While on a surface level it’s tempting to view Lust For Youth as another European new wave revivalist group, a deeper look reveals them as a piece of a larger cultural movement. Originally conceived as a solo project of Swedish artist Hannes Norrvide (including collaborations with Amanda Eriksson), Lust For Youth represented a beacon at the forefront of the rising Copenhagen scene. Alongside friends like Iceage, Lower, Puce Mary, and Damien Dubrovnik, the group helped to foster a scene that encompassed genres such as post-punk, experimental noise, ambient, and house. While the genres may not always appear related, the sounds remain tethered together through a similar sense of songcraft, an appreciation of sounds that defined a previous era, and use of a framework to craft their own version of the past, playing within that style without adhering strictly to formulas or expectations. Most of all, there is a sense of camaraderie in this collective, with bands and projects sharing members so that each individual may be in four or five projects at one time.
Each group serves a function, and Lust For Youth is the pop-leaning, dance-focused sound, which has made the group live favorites in recent years. Compassion marks the group’s fourth LP released on Sacred Bones, and the first since since 2014’s International, a record that drifted away from the darker coldwave of their earlier albums towards a sunny, synth-focused dance sound, one that also marked the permanent inclusion of Loke Rahbek (Damien Dubrovnik, Croatian Amor), one of the key members of the Copenhagen scene. Rather than try to encompass all their various musical ideas into one sprawl, Lust For Youth disaggregate their harsher inclinations further here, resulting in a lean, focused album that relies on consistency rather than surprise.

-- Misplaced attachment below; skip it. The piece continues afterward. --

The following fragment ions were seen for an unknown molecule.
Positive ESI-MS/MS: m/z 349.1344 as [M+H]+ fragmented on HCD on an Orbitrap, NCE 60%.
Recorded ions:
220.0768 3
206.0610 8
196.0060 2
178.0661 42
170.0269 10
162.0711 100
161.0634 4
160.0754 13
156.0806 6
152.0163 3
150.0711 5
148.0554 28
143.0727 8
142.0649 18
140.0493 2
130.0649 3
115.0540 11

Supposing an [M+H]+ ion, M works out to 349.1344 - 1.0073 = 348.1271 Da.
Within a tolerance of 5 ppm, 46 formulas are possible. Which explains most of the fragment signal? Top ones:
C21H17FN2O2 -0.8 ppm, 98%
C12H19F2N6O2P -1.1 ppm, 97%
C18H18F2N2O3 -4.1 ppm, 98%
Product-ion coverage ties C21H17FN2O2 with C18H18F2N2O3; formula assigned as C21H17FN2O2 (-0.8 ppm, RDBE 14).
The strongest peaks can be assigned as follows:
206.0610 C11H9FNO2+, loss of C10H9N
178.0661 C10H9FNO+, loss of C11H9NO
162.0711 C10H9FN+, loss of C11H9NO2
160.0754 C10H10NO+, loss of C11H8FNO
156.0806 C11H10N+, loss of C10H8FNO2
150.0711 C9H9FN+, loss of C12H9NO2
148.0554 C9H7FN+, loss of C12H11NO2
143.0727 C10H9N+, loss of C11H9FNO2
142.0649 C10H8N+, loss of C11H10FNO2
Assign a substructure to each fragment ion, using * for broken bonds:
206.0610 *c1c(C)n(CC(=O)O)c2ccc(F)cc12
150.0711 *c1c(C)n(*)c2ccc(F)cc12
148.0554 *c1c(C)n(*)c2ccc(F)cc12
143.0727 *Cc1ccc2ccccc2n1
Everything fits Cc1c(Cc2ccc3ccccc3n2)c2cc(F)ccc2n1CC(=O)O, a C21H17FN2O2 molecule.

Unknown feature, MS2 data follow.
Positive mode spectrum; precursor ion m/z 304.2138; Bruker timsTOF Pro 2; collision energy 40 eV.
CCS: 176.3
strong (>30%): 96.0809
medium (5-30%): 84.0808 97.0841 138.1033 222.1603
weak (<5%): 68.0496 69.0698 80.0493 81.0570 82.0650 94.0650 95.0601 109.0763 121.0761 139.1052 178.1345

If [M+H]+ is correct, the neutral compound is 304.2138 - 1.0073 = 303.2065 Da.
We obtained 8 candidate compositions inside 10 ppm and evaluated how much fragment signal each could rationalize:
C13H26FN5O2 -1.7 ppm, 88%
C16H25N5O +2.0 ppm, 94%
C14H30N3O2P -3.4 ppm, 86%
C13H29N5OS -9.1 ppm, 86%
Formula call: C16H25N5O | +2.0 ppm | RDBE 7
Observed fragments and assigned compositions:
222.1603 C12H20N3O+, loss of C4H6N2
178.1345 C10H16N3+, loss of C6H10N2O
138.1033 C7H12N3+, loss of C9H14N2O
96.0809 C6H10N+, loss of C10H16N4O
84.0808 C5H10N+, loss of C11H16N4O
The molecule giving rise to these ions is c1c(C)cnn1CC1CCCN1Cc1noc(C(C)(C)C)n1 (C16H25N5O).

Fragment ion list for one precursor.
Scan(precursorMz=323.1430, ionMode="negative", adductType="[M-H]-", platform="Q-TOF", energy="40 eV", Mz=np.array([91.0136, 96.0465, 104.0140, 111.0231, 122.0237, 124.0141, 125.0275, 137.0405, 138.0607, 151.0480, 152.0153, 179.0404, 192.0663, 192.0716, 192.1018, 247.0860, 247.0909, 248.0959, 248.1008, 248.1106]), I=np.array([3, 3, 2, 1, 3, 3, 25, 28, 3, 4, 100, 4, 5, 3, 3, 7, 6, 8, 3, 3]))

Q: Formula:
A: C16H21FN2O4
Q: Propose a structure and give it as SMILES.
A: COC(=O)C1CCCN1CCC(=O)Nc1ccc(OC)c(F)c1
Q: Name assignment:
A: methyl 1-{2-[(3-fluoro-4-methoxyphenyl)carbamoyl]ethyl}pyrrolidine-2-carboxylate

Where International brought them into the light, Compassion finds the outfit refining that approach, largely by maturing it. The sheen of their last album is grimed by a wistfulness and weariness. The record is filled with nostalgia from the opening synth line of “Stardom” to the closing moments of “In Return”, wherein a monologue plays over a glistening instrumental that feels like the dramatic montage of an ‘80s movie, a cinematic moment that could fit in on an M83 record. Lust For Youth were always most at home making the type of club music that the punks and goths would dance to, and they fully lean into that on Compassion.
That said, the record isn’t an entirely dour affair, with moments of ecstasy throughout. A key line on “Stardom” finds Norrvide exclaiming, “I’m complete, I’m content, in your bed,” before dedicating the song to “all the lovers out there.” In a recent tweet, the band joked that playing the album at a sex addict recovery group would cause everyone to have “a simultaneous relapse.” Hyperbole aside, they adeptly use tension to craft a sensual record, from the way the slow-burning instrumental “Easy Window” gives way to the release of “Sudden Ambitions” to “Display”, a dramatic duet that lives in constant conflict. Focusing on the debate between whether telling the truth outweighs telling someone what they want to hear, the song is one of the group’s most resonant yet, proving that their talents lie far deeper than perfecting an aesthetic.
For a prolific set of musicians, Compassion feels like the work of a group taking time to flesh out their ideas. With this headier approach comes a loss of some of the engaging, energetic moments of International, but also a renewed confidence. Rather than trying to force brightness, they succeed in pairing the darker sensibilities with a lighter approach, especially on the propulsive “Better Looking Brother”. The group has grown comfortable playing to their strengths, and in turn reveal a substance not previously as apparent. With incremental steps, Lust For Youth are evolving into far more than a facsimile of their influences.
Essential Tracks: “Stardom”, “Better Looking Brother”